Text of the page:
It’s Hard To Compete With Excess

My friend, Richard Rider (certainly the most rational and knowledgeable of local political experts,) writes in the LTE of the North County Times about a local politician who has “won” the backing of the police union (but it extends to anyone who wins ANY union backing):

“Regarding “Police union will back Fletcher” (Local, Oct. 18): H.L. Mencken once described elections as “sort of an advance auction of stolen property.” Fletcher won this auction.

Contrary to popular perception, this is not a public safety endorsement — it’s a police labor union endorsement. This endorsement is about — first and foremost — which candidate benefits our police officers the most.

I’m sure it was a spirited auction, but obviously Fletcher promised the union the most. We have a WINNER! “ (Signed: Richard Rider)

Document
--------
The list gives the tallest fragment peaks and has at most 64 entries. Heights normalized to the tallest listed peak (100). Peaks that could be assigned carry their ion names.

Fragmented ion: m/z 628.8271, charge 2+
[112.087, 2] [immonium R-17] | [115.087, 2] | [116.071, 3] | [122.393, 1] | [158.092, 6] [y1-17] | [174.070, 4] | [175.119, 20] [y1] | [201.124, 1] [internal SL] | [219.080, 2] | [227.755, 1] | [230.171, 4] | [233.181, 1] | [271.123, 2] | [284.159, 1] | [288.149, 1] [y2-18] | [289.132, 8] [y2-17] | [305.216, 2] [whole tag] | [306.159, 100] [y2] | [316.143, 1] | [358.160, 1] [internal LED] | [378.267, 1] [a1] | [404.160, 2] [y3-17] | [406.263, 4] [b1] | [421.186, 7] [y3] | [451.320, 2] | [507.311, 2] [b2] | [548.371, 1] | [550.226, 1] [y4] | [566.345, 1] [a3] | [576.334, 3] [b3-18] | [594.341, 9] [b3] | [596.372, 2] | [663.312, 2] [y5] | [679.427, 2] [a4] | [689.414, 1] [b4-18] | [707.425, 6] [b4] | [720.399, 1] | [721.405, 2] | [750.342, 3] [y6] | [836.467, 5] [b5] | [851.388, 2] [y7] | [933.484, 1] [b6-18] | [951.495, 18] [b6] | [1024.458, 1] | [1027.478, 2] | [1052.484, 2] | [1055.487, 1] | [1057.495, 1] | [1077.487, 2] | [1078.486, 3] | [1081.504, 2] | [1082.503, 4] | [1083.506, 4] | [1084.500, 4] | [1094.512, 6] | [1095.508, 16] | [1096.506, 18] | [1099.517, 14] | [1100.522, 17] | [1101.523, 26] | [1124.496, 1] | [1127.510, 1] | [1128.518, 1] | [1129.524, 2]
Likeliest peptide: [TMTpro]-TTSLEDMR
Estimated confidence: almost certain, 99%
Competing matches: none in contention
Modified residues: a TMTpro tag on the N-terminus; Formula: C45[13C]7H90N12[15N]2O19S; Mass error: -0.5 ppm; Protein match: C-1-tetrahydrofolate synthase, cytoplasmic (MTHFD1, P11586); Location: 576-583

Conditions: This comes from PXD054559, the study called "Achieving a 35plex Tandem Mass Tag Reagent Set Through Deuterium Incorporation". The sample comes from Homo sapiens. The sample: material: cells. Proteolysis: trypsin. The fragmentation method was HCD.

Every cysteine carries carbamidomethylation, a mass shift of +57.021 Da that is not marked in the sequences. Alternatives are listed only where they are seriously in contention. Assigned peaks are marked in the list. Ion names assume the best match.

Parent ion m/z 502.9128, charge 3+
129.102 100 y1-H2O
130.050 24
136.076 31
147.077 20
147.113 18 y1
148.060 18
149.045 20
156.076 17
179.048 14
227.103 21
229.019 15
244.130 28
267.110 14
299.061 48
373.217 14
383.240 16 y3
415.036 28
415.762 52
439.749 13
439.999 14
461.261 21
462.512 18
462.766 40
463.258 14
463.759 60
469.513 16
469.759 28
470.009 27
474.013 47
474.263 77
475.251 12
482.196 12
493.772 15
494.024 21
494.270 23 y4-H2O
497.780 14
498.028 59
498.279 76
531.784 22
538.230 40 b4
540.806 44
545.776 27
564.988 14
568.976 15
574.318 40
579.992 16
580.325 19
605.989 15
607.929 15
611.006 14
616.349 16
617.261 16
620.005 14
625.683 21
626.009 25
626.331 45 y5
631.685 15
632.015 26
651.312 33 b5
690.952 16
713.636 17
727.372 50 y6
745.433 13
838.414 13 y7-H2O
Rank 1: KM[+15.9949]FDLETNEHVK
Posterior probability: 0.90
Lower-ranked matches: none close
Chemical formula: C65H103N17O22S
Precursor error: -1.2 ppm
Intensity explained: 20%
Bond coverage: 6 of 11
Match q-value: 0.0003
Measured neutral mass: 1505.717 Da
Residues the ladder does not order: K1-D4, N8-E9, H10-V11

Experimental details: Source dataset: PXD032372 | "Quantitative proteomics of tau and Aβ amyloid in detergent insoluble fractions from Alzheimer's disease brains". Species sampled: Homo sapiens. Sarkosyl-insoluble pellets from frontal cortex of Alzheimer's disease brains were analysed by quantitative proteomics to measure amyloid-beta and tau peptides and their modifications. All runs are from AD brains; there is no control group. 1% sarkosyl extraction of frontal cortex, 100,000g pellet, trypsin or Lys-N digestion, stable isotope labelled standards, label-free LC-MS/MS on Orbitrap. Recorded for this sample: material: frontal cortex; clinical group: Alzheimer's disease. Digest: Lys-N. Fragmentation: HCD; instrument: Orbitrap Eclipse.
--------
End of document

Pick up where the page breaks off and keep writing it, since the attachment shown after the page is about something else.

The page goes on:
Rider seems to realize that it was police and fire pay and pensions that sunk Vallejo. According to a CNN Money analysis in 2008, just before bankruptcy:

“Under the current labor agreement, the average police officer walking the beat in Vallejo will be paid $122,000 this year before overtime, according to city documents. An average sergeant will make $151,000; a captain, $231,000. The average firefighter, meanwhile, will bring in $130,000 before overtime.”

Money Magazine, March 6, 2009: 3:46 PM ET

It is hard to compete with excess, and when you do it invites bankruptcy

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